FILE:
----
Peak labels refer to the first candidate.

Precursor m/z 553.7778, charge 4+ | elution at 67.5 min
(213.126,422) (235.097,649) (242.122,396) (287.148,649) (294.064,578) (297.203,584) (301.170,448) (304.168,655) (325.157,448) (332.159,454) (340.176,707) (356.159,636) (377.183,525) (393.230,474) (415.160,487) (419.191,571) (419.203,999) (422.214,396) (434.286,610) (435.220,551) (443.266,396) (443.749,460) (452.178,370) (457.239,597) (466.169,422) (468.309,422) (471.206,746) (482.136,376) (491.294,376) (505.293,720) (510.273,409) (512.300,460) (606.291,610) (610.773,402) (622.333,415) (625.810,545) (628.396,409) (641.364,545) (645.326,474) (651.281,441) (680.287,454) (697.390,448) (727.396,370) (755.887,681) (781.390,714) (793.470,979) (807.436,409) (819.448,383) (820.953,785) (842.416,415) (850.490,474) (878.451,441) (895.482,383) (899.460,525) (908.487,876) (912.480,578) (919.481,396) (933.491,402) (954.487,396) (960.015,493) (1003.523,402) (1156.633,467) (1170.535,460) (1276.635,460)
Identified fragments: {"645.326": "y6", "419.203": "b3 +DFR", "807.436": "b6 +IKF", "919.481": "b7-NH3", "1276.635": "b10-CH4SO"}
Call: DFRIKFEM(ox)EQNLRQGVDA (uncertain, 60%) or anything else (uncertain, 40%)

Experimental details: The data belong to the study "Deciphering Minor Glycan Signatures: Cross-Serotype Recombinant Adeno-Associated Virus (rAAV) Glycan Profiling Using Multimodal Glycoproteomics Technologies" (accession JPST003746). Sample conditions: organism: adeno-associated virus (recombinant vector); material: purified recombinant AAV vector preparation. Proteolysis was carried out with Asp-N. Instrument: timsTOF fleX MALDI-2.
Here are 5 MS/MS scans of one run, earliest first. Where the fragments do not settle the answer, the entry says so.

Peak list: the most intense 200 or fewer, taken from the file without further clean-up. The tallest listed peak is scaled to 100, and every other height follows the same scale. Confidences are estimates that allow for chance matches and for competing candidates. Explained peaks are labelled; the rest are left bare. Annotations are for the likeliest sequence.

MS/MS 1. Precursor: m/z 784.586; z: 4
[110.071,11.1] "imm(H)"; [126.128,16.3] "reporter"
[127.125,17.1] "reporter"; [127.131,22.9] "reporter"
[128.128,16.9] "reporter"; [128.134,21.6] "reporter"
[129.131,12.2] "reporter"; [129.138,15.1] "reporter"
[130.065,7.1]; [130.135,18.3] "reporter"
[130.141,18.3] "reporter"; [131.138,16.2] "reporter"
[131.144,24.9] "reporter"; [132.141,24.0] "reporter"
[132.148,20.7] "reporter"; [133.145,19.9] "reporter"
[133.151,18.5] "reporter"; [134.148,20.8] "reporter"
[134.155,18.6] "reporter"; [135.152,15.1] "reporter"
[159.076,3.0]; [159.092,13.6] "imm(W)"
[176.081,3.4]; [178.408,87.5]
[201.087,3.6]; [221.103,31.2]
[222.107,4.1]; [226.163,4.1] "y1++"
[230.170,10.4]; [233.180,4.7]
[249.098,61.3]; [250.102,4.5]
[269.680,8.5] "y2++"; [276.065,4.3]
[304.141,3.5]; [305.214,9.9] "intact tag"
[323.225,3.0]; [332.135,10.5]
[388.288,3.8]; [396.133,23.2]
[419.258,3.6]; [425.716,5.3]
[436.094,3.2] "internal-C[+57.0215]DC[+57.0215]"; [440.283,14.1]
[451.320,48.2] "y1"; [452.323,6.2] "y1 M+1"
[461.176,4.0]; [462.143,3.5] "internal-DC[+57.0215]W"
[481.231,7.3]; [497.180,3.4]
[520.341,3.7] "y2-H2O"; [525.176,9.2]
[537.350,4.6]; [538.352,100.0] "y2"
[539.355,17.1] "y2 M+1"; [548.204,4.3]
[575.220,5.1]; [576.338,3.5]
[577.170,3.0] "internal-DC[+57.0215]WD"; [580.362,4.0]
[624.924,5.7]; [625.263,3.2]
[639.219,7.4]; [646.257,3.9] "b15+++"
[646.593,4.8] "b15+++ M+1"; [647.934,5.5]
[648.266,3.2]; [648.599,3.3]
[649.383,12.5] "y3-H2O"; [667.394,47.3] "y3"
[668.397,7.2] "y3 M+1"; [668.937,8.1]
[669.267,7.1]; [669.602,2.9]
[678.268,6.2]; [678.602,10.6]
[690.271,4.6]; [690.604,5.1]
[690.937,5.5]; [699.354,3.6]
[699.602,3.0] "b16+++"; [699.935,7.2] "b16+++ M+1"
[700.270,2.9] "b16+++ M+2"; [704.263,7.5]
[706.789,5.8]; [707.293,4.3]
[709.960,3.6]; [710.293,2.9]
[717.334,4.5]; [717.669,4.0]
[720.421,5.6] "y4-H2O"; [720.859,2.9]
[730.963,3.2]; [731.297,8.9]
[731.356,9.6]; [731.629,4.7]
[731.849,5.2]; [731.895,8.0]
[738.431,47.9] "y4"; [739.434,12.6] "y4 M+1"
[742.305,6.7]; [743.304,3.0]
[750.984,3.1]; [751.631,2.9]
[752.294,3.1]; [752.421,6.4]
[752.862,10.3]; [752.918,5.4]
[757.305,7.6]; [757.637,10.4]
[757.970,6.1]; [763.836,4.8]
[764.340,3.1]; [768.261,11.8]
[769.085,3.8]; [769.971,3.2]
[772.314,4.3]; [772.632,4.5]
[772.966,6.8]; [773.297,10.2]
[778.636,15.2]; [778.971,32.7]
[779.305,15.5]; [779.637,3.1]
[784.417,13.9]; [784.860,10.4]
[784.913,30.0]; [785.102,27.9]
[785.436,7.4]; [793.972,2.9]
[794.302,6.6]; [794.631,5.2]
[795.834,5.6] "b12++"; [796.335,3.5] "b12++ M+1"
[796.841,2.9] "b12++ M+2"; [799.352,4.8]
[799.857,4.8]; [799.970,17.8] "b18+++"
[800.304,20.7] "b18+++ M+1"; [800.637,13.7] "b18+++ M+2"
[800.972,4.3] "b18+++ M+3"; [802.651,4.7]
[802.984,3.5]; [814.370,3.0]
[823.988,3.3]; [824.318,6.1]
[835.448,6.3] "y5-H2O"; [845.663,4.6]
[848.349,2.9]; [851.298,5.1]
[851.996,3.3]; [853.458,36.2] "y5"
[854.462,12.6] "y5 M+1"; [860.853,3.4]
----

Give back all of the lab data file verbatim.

Peak labels refer to the first candidate.

Precursor m/z 553.7778, charge 4+ | elution at 67.5 min
(213.126,422) (235.097,649) (242.122,396) (287.148,649) (294.064,578) (297.203,584) (301.170,448) (304.168,655) (325.157,448) (332.159,454) (340.176,707) (356.159,636) (377.183,525) (393.230,474) (415.160,487) (419.191,571) (419.203,999) (422.214,396) (434.286,610) (435.220,551) (443.266,396) (443.749,460) (452.178,370) (457.239,597) (466.169,422) (468.309,422) (471.206,746) (482.136,376) (491.294,376) (505.293,720) (510.273,409) (512.300,460) (606.291,610) (610.773,402) (622.333,415) (625.810,545) (628.396,409) (641.364,545) (645.326,474) (651.281,441) (680.287,454) (697.390,448) (727.396,370) (755.887,681) (781.390,714) (793.470,979) (807.436,409) (819.448,383) (820.953,785) (842.416,415) (850.490,474) (878.451,441) (895.482,383) (899.460,525) (908.487,876) (912.480,578) (919.481,396) (933.491,402) (954.487,396) (960.015,493) (1003.523,402) (1156.633,467) (1170.535,460) (1276.635,460)
Identified fragments: {"645.326": "y6", "419.203": "b3 +DFR", "807.436": "b6 +IKF", "919.481": "b7-NH3", "1276.635": "b10-CH4SO"}
Call: DFRIKFEM(ox)EQNLRQGVDA (uncertain, 60%) or anything else (uncertain, 40%)

Experimental details: The data belong to the study "Deciphering Minor Glycan Signatures: Cross-Serotype Recombinant Adeno-Associated Virus (rAAV) Glycan Profiling Using Multimodal Glycoproteomics Technologies" (accession JPST003746). Sample conditions: organism: adeno-associated virus (recombinant vector); material: purified recombinant AAV vector preparation. Proteolysis was carried out with Asp-N. Instrument: timsTOF fleX MALDI-2.
Here are 5 MS/MS scans of one run, earliest first. Where the fragments do not settle the answer, the entry says so.

Peak list: the most intense 200 or fewer, taken from the file without further clean-up. The tallest listed peak is scaled to 100, and every other height follows the same scale. Confidences are estimates that allow for chance matches and for competing candidates. Explained peaks are labelled; the rest are left bare. Annotations are for the likeliest sequence.

MS/MS 1. Precursor: m/z 784.586; z: 4
[110.071,11.1] "imm(H)"; [126.128,16.3] "reporter"
[127.125,17.1] "reporter"; [127.131,22.9] "reporter"
[128.128,16.9] "reporter"; [128.134,21.6] "reporter"
[129.131,12.2] "reporter"; [129.138,15.1] "reporter"
[130.065,7.1]; [130.135,18.3] "reporter"
[130.141,18.3] "reporter"; [131.138,16.2] "reporter"
[131.144,24.9] "reporter"; [132.141,24.0] "reporter"
[132.148,20.7] "reporter"; [133.145,19.9] "reporter"
[133.151,18.5] "reporter"; [134.148,20.8] "reporter"
[134.155,18.6] "reporter"; [135.152,15.1] "reporter"
[159.076,3.0]; [159.092,13.6] "imm(W)"
[176.081,3.4]; [178.408,87.5]
[201.087,3.6]; [221.103,31.2]
[222.107,4.1]; [226.163,4.1] "y1++"
[230.170,10.4]; [233.180,4.7]
[249.098,61.3]; [250.102,4.5]
[269.680,8.5] "y2++"; [276.065,4.3]
[304.141,3.5]; [305.214,9.9] "intact tag"
[323.225,3.0]; [332.135,10.5]
[388.288,3.8]; [396.133,23.2]
[419.258,3.6]; [425.716,5.3]
[436.094,3.2] "internal-C[+57.0215]DC[+57.0215]"; [440.283,14.1]
[451.320,48.2] "y1"; [452.323,6.2] "y1 M+1"
[461.176,4.0]; [462.143,3.5] "internal-DC[+57.0215]W"
[481.231,7.3]; [497.180,3.4]
[520.341,3.7] "y2-H2O"; [525.176,9.2]
[537.350,4.6]; [538.352,100.0] "y2"
[539.355,17.1] "y2 M+1"; [548.204,4.3]
[575.220,5.1]; [576.338,3.5]
[577.170,3.0] "internal-DC[+57.0215]WD"; [580.362,4.0]
[624.924,5.7]; [625.263,3.2]
[639.219,7.4]; [646.257,3.9] "b15+++"
[646.593,4.8] "b15+++ M+1"; [647.934,5.5]
[648.266,3.2]; [648.599,3.3]
[649.383,12.5] "y3-H2O"; [667.394,47.3] "y3"
[668.397,7.2] "y3 M+1"; [668.937,8.1]
[669.267,7.1]; [669.602,2.9]
[678.268,6.2]; [678.602,10.6]
[690.271,4.6]; [690.604,5.1]
[690.937,5.5]; [699.354,3.6]
[699.602,3.0] "b16+++"; [699.935,7.2] "b16+++ M+1"
[700.270,2.9] "b16+++ M+2"; [704.263,7.5]
[706.789,5.8]; [707.293,4.3]
[709.960,3.6]; [710.293,2.9]
[717.334,4.5]; [717.669,4.0]
[720.421,5.6] "y4-H2O"; [720.859,2.9]
[730.963,3.2]; [731.297,8.9]
[731.356,9.6]; [731.629,4.7]
[731.849,5.2]; [731.895,8.0]
[738.431,47.9] "y4"; [739.434,12.6] "y4 M+1"
[742.305,6.7]; [743.304,3.0]
[750.984,3.1]; [751.631,2.9]
[752.294,3.1]; [752.421,6.4]
[752.862,10.3]; [752.918,5.4]
[757.305,7.6]; [757.637,10.4]
[757.970,6.1]; [763.836,4.8]
[764.340,3.1]; [768.261,11.8]
[769.085,3.8]; [769.971,3.2]
[772.314,4.3]; [772.632,4.5]
[772.966,6.8]; [773.297,10.2]
[778.636,15.2]; [778.971,32.7]
[779.305,15.5]; [779.637,3.1]
[784.417,13.9]; [784.860,10.4]
[784.913,30.0]; [785.102,27.9]
[785.436,7.4]; [793.972,2.9]
[794.302,6.6]; [794.631,5.2]
[795.834,5.6] "b12++"; [796.335,3.5] "b12++ M+1"
[796.841,2.9] "b12++ M+2"; [799.352,4.8]
[799.857,4.8]; [799.970,17.8] "b18+++"
[800.304,20.7] "b18+++ M+1"; [800.637,13.7] "b18+++ M+2"
[800.972,4.3] "b18+++ M+3"; [802.651,4.7]
[802.984,3.5]; [814.370,3.0]
[823.988,3.3]; [824.318,6.1]
[835.448,6.3] "y5-H2O"; [845.663,4.6]
[848.349,2.9]; [851.298,5.1]
[851.996,3.3]; [853.458,36.2] "y5"
[854.462,12.6] "y5 M+1"; [860.853,3.4]